Todd “Darkhorse” Brunson – With over $4 million in tournament winnings, Brunson has taken only one WSOP bracelet but has had 47 cash finishes. He’s the son of Doyle Brunson, making the Brunsons the second father-son inductees after the Binions.

Class of 2017

Phillip “Phil” Ivey Jr. – Recognized as one of the best all-around players in the world, Ivey is one of only four people who have won ten WSOP bracelets or more. As of 2019, he is tenth on the all-time money earners list with $26,267,283.

David “Devilfish” Ulliott (April 1, 1954 – April 6, 2015) – He won a WSOP bracelet and a WPT Championship title. He had 33 WSOP money finishes. His career tournament winnings were $6,235,521.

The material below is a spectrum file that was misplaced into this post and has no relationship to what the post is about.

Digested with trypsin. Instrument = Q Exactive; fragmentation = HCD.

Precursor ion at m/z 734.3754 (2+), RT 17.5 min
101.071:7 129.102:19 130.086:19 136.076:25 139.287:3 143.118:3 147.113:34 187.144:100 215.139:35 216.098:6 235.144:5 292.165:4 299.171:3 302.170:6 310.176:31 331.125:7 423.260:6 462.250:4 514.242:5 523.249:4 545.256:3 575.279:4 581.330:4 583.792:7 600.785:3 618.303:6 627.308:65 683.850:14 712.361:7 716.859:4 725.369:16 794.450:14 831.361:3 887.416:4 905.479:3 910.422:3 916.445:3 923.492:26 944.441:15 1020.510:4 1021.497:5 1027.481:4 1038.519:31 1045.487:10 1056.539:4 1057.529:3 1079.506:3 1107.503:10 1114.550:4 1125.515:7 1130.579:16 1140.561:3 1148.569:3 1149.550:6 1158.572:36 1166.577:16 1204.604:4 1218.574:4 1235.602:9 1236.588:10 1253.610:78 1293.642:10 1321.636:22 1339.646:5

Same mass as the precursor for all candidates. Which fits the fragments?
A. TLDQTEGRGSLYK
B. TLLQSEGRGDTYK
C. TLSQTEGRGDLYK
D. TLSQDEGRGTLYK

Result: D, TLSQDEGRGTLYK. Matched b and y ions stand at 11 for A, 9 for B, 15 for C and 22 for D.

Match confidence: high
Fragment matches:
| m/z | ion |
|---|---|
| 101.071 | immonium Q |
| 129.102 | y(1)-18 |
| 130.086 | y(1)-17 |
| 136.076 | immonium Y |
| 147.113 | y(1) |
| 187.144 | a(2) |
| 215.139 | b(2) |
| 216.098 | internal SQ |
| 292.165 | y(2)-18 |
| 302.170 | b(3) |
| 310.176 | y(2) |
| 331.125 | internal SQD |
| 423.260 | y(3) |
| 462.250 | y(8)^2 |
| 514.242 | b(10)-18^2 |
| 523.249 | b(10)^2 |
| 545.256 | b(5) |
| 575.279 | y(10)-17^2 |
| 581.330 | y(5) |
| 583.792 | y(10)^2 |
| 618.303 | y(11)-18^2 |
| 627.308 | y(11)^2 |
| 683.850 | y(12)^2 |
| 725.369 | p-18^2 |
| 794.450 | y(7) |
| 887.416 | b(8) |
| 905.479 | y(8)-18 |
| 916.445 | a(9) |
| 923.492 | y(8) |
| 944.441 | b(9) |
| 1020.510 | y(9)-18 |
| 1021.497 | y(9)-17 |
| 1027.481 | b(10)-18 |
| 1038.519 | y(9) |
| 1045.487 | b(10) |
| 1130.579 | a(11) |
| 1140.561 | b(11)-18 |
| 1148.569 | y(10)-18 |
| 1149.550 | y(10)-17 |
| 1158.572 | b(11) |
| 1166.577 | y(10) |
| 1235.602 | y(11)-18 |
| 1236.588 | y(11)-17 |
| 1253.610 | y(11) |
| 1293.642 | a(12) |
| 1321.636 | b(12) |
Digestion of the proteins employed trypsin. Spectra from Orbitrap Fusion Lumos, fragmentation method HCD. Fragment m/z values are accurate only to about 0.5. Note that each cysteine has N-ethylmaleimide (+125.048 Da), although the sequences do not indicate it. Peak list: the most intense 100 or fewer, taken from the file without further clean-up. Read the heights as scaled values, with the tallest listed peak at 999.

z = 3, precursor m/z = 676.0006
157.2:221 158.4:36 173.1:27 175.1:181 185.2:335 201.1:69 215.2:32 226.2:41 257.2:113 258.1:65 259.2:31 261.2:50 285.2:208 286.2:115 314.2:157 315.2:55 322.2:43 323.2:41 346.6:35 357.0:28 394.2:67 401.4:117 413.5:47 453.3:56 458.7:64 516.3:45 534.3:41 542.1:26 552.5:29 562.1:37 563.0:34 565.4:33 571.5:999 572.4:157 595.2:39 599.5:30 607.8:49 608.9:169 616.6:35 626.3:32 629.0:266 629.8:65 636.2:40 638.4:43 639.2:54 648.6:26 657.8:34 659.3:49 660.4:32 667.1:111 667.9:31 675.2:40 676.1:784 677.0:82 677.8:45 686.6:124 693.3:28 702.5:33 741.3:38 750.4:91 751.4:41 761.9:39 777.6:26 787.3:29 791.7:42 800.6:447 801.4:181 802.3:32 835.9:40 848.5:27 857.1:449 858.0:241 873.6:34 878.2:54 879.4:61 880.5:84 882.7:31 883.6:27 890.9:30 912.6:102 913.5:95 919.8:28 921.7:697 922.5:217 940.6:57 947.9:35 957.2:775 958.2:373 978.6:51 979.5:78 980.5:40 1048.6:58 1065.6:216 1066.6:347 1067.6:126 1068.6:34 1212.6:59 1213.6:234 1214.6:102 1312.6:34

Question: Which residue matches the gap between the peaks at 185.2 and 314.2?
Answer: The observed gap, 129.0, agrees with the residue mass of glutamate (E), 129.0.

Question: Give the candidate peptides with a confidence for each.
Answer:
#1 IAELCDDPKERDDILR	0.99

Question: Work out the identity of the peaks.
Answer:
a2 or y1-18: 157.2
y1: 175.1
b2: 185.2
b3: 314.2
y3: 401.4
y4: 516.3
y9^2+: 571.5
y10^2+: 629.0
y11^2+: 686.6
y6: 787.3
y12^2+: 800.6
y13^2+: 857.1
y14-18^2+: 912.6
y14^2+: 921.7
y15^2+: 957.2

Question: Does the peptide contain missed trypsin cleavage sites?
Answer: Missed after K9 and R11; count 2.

Class of 2018

Mori Eskandani – He’s a poker player turned TV producer who produced programs such as the WSOP, Poker After Dark, and High Stakes Poker.

John “Johnny World” Hennigan – Hennigan is the winner of five WSOP bracelets and one WPT title. As of 2019, he has amassed more than $8.2 million in tournament winnings.

Conclusion

The 53 men and three women inducted into the Poker Hall of Fame all have made their mark on the poker world in some way. Some were players, some were behind the scenes, and one set the foundation for the game years before it was invented.

As the years pass, these people will be remembered, and more will be added to their ranks as poker gains even more popularity than it has over the last few decades.

Michael Stevens

Michael Stevens has been researching and writing topics involving the gambling industry for well over a decade now and is considered an expert on all things casino and sports betting. Michael has been writing for GamblingSites.org since early 2016.